other news:  
 
This Season's Update
Story dated: 4/15/2016

Early nest visits Yesterday (13th April) nest visits to a sample of fifteen barn owl nest sites in one of our main study areas in eastern England indicated that nest occupancy was high with pairs present at most sites.

All of the adult females were at or well above 365g, below which breeding cannot usually occur. Average weights were closer to 400g and the appearance of developing brood patches in all but one bird indicated that egg-laying whilst not imminent, would probably begin between the last few days of April and first few days of May. A more developed brood patch on one individual indicated that this bird is likely to begin laying in the next few days and for a few occasional pairs in England this was reported to have occurred in the first week of April.

Male weights, like those of their partners, were also high at about 350g. All this indicates that field voles (the main prey of the barn owl) have since the beginnings of their resurgence in July/August last year, now achieved a sufficiently high abundance to stimulate successful breeding in most barn owls this year. It is likely that during the year vole numbers will continue to increase and by 2017 achieve peak levels in much of the UK.

Nest visits this year As most of you on the BOCN know, I have undertaken this sampling exercise every year since the 1990’s. The purpose of this is to assist nest recorders and ringers to plan their visits to barn owl sites safely at the appropriate time. As most experienced barn owl recorders know nest visits prior to egg-laying in March/April can result in nest abandonment for a significant number of pairs. A similar level of sensitivity remains until the full clutch has been laid, particularly at those sites occupied for the first time and by owls that are breeding for the first time.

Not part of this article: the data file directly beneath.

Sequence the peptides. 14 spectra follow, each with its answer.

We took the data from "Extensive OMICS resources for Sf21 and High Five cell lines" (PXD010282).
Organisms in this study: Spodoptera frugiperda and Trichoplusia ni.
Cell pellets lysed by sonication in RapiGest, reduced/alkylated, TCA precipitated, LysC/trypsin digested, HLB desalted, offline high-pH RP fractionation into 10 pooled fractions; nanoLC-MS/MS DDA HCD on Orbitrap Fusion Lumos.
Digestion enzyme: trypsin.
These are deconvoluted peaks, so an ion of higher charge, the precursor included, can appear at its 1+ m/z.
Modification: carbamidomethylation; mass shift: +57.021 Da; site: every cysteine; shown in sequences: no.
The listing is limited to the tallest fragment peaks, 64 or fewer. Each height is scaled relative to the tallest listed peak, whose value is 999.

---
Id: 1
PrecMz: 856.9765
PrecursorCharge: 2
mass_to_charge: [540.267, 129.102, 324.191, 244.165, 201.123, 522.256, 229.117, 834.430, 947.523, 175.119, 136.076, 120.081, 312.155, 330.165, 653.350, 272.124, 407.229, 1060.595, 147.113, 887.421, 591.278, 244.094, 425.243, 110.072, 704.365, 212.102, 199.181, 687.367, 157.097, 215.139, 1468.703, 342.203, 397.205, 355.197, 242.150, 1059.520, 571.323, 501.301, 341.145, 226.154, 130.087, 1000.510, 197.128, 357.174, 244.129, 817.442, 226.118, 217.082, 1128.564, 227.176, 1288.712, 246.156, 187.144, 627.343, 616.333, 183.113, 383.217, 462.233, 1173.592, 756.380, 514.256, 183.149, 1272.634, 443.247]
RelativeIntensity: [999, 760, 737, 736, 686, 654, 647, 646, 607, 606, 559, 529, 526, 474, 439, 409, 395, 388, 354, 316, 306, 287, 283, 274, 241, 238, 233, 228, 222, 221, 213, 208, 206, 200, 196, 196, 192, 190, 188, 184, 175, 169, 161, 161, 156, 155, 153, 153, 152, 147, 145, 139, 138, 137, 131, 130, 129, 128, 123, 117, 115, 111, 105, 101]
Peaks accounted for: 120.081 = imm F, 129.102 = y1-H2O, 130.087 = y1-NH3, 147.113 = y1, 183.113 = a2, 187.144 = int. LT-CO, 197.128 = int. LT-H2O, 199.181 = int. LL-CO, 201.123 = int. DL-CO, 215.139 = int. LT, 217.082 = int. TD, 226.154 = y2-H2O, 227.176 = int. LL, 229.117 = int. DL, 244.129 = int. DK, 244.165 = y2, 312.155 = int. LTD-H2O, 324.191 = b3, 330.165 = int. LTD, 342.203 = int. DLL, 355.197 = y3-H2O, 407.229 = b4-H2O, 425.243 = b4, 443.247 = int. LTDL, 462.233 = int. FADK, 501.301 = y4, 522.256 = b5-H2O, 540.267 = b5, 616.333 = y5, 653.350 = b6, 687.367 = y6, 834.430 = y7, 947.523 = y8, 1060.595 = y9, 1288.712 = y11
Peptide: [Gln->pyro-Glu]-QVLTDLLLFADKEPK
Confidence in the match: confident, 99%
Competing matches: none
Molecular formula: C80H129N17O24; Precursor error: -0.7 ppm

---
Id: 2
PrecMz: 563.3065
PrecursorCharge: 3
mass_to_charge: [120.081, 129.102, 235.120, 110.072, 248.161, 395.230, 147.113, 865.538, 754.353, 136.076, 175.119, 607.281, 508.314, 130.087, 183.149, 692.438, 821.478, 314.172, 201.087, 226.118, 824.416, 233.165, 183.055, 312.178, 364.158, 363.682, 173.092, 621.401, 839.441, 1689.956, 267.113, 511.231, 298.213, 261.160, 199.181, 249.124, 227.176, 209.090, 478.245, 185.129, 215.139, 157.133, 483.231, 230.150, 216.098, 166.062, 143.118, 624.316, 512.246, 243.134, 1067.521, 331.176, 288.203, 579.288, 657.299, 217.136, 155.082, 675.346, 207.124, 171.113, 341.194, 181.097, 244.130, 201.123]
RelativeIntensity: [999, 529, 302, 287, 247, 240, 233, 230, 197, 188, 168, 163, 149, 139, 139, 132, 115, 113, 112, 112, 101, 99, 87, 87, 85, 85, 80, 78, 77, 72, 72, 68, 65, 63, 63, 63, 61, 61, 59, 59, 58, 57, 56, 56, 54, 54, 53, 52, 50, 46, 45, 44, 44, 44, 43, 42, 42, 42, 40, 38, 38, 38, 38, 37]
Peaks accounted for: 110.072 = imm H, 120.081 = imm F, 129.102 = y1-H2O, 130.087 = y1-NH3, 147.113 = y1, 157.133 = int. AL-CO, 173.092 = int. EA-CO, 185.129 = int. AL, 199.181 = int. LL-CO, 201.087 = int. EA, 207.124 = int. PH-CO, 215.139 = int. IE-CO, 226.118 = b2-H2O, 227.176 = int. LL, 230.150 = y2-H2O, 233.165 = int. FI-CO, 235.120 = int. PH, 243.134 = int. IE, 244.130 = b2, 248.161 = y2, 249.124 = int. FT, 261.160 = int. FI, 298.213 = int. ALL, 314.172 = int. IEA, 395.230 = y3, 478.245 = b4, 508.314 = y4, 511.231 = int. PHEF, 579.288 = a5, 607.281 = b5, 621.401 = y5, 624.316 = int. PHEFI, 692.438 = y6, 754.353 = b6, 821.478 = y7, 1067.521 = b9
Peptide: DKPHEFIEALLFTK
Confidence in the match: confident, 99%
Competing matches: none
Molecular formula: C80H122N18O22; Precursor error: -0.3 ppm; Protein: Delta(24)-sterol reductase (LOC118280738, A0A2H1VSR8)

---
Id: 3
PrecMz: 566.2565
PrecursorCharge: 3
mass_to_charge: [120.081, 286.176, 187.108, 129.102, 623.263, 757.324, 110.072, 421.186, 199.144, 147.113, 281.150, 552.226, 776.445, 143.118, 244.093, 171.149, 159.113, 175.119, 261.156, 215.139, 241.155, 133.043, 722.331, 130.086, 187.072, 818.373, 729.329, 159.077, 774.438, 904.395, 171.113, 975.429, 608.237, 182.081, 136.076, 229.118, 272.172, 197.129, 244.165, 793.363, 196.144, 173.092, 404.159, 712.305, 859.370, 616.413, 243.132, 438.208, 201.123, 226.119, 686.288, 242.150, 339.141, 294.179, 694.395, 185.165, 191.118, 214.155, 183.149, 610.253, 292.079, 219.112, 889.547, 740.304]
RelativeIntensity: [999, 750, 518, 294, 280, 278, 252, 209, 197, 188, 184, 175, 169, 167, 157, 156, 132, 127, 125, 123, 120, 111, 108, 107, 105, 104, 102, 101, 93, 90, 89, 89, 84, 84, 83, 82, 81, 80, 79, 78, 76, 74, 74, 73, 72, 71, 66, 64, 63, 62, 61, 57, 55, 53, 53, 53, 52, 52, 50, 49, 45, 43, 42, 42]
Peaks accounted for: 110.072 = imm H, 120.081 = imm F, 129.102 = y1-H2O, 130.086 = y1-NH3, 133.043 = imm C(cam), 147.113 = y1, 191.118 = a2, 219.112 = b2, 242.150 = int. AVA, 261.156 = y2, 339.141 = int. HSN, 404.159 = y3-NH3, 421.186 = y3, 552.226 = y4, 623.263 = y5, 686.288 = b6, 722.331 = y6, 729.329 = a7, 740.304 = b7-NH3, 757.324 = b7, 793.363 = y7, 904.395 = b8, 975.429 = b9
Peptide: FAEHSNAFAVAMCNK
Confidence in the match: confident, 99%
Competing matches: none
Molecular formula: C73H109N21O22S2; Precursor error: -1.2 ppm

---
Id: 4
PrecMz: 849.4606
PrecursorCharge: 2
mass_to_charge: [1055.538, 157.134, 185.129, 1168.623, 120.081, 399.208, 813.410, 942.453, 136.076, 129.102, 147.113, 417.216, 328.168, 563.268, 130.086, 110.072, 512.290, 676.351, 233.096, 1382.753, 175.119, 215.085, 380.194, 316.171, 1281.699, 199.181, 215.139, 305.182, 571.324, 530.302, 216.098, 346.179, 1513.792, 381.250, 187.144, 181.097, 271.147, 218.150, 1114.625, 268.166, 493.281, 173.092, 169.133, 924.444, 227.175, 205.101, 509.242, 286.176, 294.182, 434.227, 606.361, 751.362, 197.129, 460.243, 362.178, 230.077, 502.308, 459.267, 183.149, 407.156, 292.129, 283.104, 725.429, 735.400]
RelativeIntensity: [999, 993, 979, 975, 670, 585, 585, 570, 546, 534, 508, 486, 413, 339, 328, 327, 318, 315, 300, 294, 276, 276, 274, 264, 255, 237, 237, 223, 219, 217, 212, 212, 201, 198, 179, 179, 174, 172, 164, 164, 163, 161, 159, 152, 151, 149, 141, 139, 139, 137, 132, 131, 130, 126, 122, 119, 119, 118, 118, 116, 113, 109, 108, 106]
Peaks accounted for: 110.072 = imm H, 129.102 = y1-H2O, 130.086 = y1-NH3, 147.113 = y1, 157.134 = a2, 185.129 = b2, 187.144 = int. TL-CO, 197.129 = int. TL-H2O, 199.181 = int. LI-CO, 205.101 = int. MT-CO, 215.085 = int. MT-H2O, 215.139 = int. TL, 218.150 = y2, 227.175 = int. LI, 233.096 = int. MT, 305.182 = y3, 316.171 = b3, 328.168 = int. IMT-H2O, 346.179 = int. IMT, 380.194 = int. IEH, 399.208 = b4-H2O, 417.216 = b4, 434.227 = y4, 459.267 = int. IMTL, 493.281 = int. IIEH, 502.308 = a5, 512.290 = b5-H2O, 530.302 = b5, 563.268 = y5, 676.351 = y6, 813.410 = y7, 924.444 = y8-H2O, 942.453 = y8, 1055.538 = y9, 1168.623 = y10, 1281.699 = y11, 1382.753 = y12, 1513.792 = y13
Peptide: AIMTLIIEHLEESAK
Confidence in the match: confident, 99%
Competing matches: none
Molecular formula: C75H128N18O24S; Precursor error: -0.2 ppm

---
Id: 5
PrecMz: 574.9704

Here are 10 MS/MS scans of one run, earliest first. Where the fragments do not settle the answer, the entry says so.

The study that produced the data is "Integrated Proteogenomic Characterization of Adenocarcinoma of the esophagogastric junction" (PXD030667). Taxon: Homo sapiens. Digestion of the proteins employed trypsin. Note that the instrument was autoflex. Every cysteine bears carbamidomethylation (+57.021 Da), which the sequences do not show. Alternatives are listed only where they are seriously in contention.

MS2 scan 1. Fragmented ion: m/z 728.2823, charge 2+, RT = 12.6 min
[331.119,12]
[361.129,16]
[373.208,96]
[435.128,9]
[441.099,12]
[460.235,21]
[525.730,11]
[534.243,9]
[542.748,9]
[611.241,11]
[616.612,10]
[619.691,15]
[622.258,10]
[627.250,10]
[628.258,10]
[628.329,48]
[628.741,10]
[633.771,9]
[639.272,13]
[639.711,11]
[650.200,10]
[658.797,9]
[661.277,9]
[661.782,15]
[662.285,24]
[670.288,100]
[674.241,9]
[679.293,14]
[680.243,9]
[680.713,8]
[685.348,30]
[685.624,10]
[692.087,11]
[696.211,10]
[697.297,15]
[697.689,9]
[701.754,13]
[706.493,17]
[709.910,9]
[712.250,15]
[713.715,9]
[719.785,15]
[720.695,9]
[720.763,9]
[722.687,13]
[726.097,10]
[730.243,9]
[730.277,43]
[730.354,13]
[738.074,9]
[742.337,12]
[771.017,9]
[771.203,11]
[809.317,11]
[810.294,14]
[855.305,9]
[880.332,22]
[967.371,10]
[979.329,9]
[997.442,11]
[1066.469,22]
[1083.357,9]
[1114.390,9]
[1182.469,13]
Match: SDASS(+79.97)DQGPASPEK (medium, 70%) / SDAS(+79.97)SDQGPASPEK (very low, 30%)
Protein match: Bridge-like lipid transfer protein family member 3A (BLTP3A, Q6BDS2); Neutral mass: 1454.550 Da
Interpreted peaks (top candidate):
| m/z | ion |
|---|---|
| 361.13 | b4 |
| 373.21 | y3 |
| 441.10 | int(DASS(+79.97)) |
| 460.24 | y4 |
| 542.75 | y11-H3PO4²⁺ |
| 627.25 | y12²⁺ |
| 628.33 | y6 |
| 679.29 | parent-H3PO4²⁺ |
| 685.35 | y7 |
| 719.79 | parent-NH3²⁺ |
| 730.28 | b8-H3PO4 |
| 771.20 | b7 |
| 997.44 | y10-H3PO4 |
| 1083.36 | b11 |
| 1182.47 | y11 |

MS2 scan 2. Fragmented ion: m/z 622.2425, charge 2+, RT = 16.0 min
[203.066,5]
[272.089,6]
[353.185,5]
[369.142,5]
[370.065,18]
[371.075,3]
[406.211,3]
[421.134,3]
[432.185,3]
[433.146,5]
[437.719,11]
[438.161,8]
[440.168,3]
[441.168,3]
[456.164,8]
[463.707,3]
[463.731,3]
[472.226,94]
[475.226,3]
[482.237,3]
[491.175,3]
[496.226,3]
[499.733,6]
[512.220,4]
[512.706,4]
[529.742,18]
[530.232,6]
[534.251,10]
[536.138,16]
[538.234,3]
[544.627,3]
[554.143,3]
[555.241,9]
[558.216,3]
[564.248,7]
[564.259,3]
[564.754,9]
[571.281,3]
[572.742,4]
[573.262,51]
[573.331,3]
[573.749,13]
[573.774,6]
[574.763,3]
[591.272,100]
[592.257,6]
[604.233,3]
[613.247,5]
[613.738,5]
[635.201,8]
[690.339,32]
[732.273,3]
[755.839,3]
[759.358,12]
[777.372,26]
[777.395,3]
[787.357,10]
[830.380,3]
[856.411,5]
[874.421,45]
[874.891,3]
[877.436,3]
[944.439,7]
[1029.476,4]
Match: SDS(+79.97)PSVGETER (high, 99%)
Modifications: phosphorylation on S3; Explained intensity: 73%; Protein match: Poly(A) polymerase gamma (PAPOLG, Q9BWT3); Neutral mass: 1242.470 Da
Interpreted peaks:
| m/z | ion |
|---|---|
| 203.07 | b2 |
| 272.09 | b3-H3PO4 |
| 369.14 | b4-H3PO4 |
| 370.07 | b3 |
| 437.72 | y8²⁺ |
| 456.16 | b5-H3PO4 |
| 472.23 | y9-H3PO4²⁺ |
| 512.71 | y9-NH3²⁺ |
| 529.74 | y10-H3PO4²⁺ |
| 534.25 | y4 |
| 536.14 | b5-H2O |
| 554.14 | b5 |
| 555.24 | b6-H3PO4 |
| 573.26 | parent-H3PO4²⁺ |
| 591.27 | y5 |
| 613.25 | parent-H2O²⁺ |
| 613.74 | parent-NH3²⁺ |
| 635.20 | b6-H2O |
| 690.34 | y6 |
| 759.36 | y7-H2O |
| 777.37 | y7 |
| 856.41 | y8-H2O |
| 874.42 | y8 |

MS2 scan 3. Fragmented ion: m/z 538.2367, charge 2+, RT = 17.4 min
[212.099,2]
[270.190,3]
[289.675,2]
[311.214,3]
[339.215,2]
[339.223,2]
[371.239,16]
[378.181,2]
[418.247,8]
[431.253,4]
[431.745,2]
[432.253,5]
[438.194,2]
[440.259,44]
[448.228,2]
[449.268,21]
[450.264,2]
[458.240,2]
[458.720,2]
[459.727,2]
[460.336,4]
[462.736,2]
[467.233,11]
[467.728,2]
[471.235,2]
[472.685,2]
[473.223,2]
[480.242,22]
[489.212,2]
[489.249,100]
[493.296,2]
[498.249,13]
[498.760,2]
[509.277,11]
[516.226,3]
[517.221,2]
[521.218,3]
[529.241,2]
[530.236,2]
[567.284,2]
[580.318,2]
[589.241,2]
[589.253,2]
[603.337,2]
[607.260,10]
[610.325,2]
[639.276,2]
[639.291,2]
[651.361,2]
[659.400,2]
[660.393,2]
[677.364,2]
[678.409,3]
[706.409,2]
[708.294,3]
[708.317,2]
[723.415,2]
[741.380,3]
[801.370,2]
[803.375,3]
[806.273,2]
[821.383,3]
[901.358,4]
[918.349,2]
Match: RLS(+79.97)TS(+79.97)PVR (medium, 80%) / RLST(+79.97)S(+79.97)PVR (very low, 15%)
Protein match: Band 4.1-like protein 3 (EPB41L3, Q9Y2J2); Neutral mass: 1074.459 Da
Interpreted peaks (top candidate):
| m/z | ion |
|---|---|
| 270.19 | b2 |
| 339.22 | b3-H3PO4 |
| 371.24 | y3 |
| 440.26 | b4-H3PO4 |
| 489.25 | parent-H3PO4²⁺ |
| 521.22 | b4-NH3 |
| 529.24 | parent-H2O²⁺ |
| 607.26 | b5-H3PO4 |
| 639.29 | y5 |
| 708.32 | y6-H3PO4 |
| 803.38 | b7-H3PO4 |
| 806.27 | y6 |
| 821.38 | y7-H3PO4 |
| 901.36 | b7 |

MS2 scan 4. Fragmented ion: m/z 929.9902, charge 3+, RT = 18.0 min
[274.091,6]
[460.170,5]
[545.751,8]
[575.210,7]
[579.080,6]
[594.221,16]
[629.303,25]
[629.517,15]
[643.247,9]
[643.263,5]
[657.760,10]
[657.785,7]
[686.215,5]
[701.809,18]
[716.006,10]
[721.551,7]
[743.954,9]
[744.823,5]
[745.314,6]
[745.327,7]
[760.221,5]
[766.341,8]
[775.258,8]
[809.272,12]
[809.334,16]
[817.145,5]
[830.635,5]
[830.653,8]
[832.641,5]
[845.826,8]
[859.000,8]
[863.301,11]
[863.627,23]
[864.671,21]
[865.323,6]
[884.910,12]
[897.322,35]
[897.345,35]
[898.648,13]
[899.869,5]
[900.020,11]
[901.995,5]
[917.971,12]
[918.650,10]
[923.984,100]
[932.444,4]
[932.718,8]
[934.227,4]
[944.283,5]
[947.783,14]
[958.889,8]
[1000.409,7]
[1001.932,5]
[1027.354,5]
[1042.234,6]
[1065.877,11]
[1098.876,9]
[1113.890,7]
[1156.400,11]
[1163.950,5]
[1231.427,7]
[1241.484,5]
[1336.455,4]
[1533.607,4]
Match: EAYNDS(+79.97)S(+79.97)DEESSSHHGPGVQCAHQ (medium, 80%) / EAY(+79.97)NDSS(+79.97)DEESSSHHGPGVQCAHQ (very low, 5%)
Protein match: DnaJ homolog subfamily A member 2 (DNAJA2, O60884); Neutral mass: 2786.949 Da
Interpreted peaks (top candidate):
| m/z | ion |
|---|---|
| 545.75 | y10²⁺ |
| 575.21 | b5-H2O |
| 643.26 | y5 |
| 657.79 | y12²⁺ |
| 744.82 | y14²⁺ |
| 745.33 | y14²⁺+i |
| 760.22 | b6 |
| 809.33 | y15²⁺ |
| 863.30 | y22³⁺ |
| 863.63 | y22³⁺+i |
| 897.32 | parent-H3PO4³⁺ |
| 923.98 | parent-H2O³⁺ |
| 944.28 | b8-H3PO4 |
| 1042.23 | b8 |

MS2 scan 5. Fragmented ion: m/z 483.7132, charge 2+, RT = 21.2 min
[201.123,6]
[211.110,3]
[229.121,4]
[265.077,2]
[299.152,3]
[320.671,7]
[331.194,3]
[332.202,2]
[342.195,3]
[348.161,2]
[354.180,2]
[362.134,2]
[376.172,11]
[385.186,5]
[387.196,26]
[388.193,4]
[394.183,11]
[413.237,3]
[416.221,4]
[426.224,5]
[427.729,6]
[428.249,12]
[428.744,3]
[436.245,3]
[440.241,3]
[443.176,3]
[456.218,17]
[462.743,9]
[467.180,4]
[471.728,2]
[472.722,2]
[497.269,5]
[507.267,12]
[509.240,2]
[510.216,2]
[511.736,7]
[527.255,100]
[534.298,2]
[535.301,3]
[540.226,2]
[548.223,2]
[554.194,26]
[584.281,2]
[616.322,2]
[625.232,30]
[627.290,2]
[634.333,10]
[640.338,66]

Using an ‘includer’ to cap the entrance of the nestbox significantly reduces disturbance to breeding barn owls at this time of the year. In particular it prevents them from flying out of the nestbox and allows us to replace them carefully after their biometrics have been taken. For example, of the 15 occupied nestboxes checked yesterday none of the adults attempted to vacate their breeding site after the includer had been removed.

Optimising nest inspection I would estimate that in the UK about three-quarters of barn owls will begin laying eggs in 15-20 days time. This means that my colleagues and I will make no further visits until after full clutches have been laid. However, the majority of our nest inspections in England will begin during the third or fourth week of June.

I hope that this information will be useful to my BOCN and BTO colleagues and allow us to optimise the timing of our barn owl nest visits this year.

Best wishes for what should be a reasonably good breeding season in 2016 and one which will most certainly be far better than last year. Keep in touch

Colin Shawyer
Barn Owl Conservation Network Co-ordinator – UK and Ireland
14th April 2016
Email: colinshawyer@aol.com

The Barn Owl is specially protected under Schedule 1 of the Wildlife and Countryside Act, making it unlawful to intentionally or recklessly disturb it whilst it is preparing to nest or is at the nest with eggs or young, or to disturb its dependent young. Schedule 1 Disturbance Licences are issued to experienced barn owl fieldworkers by the British Trust for Ornithology or by Natural England, Natural Resources Wales, Northern Ireland Environment Agency and Scottish Natural Heritage.


 
     
   search the news archive:  
 
keyword(s) :
 
 
 
contacts | acknowledgements | copyright 
 
 
    Search the site: